“Professor Healy stated clearly that in a small but significant minority of patients using SSRIs can give rise to violent behavior including self-harm, suicide and violence to others, even up to killing them. He said that this was independent of any condition the patient might have, as the same symptomatology had been observed in healthy volunteers.”

“Dr Healy criticized the existing warnings for patients, as they give the impression that such feelings and behaviours are part of the patient’s complaint, and because they are not strong enough. ”The risk arises entirely from the treatment,” he said.

“The jury was obviously strongly influenced by his evidence and that of Dr Gilsenan, who testified to “toxic” levels of citalopram [Celexa] in Clancy’s blood, the active ingredient in the antidepressant Cipramil [Celexa] which he had been taking in the period leading up to the night of horrific violence in Bray in which he and Seb Creane died and Seb Creane’s brother, Dylan, and the latter’s girlfriend were lucky to escape with their lives.

http://psychiatricnews.wordpress.com/2010/04/16/irish-jury-implicates-ssri-antidepressants-in-deaths/

The Wellbeing Foundation

NEWSLETTER­ 15 April 2010

Foundation demands action from Minister after verdict of ‘not suicide’ by jury in Shane Clancy inquest

THE WELLBEING FOUNDATION has demanded that Mental Health Minister John Moloney act immediately to put in place proper protections for patients, their families, relatives and friends following the ‘not suicide’ verdict in the Shane Clancy SSRI-inspired double death case. The Irish Medicines Board is still funded by the drug companies, still remains one body despite the recommendations of an Oireachtas committee, and still issues weak and ineffective patient information leaflets with inadequate warnings of the dangers of the SSRI antidepressants which drove Shane Clancy to kill a college friend and then stab himself to death.

Please help our campaign to get effective protection for patients: write or email Mr Moloney supporting the three demands we set out in the press release.

Mr John Moloney, TD | Minister of State  Department of Health and Children, Hawkins House, Dublin 2 email

minister_moloney@health.gov.ie

**************************

Verdict in Shane Clancy inquest is a call to action by Minister John Moloney

THE OPEN VERDICT returned by the jury at the inquest into the death of Shane Clancy is| a call to action on the part of Government, and particularly the Minister for Mental Health, John Moloney, to strengthen both the patient and doctor warnings relating to SSRI anti-depressants.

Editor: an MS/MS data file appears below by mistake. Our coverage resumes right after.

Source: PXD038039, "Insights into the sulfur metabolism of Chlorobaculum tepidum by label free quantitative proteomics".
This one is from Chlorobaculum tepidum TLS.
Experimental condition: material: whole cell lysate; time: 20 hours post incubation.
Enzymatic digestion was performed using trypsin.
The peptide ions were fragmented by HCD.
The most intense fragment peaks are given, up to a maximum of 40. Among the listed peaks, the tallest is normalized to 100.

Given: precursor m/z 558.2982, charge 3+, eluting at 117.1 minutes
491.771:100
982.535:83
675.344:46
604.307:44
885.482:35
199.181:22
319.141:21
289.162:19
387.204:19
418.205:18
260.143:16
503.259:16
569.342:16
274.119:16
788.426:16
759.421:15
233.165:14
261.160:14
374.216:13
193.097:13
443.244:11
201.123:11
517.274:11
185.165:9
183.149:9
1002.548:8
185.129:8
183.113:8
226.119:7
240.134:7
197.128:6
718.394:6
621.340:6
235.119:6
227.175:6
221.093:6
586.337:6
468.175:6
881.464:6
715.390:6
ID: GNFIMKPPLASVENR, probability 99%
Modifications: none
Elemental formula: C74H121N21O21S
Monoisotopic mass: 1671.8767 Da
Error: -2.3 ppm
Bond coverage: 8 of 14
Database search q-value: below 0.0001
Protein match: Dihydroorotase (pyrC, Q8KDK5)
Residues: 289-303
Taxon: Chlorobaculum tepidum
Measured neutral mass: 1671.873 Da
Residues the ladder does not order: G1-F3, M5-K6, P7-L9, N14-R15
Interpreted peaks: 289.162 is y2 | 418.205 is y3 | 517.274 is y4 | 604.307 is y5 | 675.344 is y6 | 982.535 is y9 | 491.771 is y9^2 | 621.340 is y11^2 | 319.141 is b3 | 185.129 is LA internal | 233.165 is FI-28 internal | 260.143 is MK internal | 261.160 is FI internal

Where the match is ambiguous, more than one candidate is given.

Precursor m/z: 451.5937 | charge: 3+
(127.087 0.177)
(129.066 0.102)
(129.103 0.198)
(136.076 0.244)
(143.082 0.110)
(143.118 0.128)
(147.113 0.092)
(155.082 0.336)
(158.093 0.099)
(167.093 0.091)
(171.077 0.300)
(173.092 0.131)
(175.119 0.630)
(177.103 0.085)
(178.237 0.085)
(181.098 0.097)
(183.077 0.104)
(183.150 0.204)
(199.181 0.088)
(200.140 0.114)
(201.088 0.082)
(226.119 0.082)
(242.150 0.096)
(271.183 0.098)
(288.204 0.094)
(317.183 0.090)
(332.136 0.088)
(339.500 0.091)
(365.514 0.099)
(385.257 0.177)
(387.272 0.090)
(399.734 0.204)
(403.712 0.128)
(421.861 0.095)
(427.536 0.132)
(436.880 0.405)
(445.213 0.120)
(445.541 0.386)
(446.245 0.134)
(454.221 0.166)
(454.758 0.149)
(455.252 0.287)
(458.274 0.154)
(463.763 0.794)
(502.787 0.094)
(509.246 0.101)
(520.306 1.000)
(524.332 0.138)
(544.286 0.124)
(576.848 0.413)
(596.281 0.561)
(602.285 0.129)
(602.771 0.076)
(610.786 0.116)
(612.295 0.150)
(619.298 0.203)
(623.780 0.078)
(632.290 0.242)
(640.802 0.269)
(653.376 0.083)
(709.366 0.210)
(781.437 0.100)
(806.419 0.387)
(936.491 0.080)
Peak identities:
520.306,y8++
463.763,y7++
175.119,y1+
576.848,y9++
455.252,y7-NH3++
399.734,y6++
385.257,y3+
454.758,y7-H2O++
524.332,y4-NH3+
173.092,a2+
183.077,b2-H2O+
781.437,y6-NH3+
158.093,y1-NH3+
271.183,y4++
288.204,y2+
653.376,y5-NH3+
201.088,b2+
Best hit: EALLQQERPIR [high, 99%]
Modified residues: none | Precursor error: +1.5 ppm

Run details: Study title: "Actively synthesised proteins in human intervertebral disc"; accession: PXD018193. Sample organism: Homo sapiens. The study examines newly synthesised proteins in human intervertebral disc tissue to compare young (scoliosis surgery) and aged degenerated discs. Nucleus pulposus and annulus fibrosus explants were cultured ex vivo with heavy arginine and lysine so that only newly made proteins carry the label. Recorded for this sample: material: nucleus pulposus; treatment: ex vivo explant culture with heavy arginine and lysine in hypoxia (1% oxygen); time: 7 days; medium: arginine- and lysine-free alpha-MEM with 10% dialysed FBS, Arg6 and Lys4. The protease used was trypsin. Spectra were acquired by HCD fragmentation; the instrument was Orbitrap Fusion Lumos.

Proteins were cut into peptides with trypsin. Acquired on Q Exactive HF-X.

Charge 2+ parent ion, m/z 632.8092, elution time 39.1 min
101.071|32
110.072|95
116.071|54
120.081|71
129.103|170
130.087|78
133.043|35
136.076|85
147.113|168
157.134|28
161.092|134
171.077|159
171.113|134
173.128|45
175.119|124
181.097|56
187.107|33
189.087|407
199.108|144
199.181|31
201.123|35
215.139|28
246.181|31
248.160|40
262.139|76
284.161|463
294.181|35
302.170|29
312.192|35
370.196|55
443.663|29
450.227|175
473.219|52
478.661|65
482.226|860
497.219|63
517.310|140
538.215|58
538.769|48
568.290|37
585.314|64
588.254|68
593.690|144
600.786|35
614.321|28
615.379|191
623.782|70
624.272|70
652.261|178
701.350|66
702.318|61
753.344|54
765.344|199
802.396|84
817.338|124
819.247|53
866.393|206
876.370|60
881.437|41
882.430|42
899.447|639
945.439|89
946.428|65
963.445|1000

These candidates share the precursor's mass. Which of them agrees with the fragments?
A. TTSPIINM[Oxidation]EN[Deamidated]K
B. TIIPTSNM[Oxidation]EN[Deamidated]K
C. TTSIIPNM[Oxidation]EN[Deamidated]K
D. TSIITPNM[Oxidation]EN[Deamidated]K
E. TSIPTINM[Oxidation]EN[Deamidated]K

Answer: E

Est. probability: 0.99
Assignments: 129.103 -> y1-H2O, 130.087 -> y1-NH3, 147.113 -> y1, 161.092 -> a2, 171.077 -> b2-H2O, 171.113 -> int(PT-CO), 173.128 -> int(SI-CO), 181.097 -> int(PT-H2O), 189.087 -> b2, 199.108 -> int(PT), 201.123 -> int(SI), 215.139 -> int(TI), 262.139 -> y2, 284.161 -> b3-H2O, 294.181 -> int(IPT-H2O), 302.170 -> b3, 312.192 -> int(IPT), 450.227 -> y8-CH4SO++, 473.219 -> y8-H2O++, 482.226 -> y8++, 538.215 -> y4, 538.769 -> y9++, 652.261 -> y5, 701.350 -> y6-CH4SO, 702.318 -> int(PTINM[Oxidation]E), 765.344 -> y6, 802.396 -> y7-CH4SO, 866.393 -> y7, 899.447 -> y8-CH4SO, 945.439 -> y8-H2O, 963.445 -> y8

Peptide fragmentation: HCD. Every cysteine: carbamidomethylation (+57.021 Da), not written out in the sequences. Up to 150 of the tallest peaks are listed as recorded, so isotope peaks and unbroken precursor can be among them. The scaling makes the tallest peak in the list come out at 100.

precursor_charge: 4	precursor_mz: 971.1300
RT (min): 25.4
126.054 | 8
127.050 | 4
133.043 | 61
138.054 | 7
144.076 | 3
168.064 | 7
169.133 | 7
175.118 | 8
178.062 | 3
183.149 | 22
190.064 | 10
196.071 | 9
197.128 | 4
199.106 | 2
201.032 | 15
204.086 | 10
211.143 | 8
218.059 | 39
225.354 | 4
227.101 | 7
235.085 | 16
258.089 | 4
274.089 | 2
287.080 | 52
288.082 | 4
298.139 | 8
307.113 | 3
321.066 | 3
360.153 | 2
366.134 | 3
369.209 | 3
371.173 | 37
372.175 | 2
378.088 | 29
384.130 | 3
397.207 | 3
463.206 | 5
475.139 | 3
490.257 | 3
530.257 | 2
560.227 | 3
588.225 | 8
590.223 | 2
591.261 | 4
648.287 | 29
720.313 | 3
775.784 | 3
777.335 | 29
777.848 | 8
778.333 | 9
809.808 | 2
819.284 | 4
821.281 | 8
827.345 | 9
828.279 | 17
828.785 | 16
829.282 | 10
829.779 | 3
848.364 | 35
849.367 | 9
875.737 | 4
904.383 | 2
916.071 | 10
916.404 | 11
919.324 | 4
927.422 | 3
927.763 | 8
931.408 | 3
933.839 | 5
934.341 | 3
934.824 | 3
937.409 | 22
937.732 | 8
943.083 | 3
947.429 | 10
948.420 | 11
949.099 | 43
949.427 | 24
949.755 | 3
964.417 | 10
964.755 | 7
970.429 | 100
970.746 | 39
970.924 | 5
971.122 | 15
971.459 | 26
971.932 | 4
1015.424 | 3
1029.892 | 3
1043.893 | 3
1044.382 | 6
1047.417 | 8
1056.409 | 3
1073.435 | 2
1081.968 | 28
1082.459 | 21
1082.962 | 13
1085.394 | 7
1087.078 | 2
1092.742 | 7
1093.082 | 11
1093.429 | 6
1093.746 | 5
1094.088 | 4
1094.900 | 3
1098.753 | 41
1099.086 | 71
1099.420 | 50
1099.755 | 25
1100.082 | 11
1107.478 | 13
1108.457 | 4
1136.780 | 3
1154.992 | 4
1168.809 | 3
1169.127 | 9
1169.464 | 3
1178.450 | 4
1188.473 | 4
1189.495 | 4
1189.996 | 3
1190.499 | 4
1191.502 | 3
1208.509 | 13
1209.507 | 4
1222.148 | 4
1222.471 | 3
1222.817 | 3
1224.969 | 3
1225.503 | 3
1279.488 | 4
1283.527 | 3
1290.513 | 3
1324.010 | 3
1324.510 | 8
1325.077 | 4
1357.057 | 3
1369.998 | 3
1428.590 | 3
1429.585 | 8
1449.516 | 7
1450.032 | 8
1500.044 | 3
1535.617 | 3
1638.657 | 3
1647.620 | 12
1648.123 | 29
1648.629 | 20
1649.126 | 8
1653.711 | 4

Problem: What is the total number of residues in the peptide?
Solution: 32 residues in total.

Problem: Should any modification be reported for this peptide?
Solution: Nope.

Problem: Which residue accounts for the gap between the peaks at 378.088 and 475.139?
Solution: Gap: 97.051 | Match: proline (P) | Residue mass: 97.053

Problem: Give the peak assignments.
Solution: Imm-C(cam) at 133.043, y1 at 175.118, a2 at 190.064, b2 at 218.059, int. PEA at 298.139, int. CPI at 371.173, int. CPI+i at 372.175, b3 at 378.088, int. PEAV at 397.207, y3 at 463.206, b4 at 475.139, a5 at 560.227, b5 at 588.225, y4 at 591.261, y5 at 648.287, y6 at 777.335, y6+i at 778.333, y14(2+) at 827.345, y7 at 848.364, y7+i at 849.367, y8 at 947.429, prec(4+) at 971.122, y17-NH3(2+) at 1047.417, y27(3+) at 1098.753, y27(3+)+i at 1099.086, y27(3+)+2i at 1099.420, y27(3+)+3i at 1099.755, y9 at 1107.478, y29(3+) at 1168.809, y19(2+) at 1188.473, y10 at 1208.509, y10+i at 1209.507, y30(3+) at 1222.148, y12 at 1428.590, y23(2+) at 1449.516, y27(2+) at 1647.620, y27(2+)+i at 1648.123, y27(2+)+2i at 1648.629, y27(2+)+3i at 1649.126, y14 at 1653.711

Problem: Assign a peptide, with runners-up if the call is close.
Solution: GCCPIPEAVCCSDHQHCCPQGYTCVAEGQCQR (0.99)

The jury refused to bring in a verdict of suicide on account of the evidence given both by Professor of Psychiatry David Healy of the University of Cardiff and assistant state pathologist Dr Declan Gilsenan, who underlined the dangers of suicidal and homicidal acts arising from the use of SSRIs.

Professor Healy stated clearly that in a small but significant minority of patients using SSRIs can give rise to violent behaviour including self-harm, suicide and violence to others, even up to killing them. He said that this was independent of any condition the patient might have, as the same symptomatology had been observed in healthy volunteers.

Dr Healy criticised the existing warnings for patients, as they give the impression that such feelings and behaviours are part of the patient’s complaint, and because they are not strong enough. ”The risk arises entirely from the treatment,” he said.

The jury was obviously strongly influenced by his evidence and that of Dr Gilsenan, who testified to “toxic” levels of citalopram in Clancy’s blood, the active ingredient in the antidepressant Cipramil which he had been taking in the period leading up to the night of horrific violence in Bray in which he and Seb Creane died and Seb Creane’s brother, Dylan, and the latter’s girlfriend were lucky to escape with their lives.

Both doctors also stressed that the high levels of the drug were not necessarily due to an overdose, but could have resulted from a build-up of citalopram resulting from it being slower to metabolise in Shane Clancy. Prof Healy recommended that the warnings in respect of this class of drugs be strengthened to emphasise that the drug can cause the problem, and that feelings such as suicidal ideation, agitation, restlessness, hostility and others are caused by the drug rather than by  the patient’s diagnosed condition. He stated that there should be compulsory monitoring of patients prescribed SSRIs at the starting period of their treatment, as the danger period is generally within the first two weeks and usually within the first days of taking the drug.

The Wellbeing Foundation supports Prof Healy’s recommendations. We wish to point out, yet again, that while in the USA and other countries the warning about possible suicidal and violent bahaviour is compulsorily displayed at the top of the patient information leaflet, in large, bold type and enclosed in a black box with a heavy bold rule all round, in Ireland the Irish medicines Board allows a mild warning of suicidal ideation to be included far down the text of the patient information leaflet and without any form of emphasis.